Back-breaking, mind-numbing anthologies crammed with bits and pieces of writing turn students off to reading writes Patrick Welsh, a Virginia English teacher. His high school adopted a seven-pound world literature text:
It starts off with a unit titled “Mesopotamian, Egyptian and Hebrew Literature,” followed by sections on the literature of Ancient India, Ancient Greece, Ancient Rome, Ancient China and Japan. Then comes “Persian and Arabic Literature” and “West African Oral Literature” – and that’s only the first third of the book. There are still more than 800 pages to plough through, but it’s the same drill – short excerpts from long works – a little Dante here, a little Goethe there and two whole pages dedicated to Shakespeare’s plays. One even has a picture of a poster from the film Shakespeare in Love with Joseph Fiennes kissing Gwyneth Paltrow. The other includes the following (which is sure to turn teens on to the Bard):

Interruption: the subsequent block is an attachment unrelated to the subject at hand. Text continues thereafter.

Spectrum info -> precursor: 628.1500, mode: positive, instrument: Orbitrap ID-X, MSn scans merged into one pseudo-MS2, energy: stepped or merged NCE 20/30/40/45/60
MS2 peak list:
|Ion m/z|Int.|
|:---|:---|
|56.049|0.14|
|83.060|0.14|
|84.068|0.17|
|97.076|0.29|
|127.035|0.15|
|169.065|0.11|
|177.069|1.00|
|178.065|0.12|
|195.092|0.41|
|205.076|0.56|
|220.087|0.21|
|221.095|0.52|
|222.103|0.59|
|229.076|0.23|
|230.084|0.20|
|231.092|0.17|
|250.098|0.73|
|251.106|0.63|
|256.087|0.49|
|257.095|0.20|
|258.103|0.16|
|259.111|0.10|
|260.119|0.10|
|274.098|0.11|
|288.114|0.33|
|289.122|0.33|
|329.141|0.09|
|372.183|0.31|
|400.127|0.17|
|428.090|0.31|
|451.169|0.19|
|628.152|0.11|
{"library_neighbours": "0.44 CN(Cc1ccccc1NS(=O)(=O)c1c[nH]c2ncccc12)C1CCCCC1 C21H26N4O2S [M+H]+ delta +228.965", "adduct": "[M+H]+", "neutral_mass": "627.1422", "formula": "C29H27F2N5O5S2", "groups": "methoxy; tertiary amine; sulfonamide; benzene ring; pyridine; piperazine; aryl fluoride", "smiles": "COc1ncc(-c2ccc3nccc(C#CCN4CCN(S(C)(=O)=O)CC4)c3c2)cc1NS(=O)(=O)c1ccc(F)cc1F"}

“Notice the insight about human life that the following lines from The Tempest convey:
We are such stuff
As dreams are made on; and our little life
Is rounded with a sleep.
Shakespeare’s plays are treasures of the English language.”
Both books are full of obtrusive directions, comments, questions and pictures that would hinder even the attentive readers from becoming absorbed in the readings.
Controversial literature is banned to placate the right, Welsh observes; writing of dubious quality is included to please the multicultural left.
Number 2 Pencil praises Welsh for writing that schools don’t need 1,500-page textbooks to teach students the minimal skills needed to pass state tests. Students would learn more by reading actual books and short stories.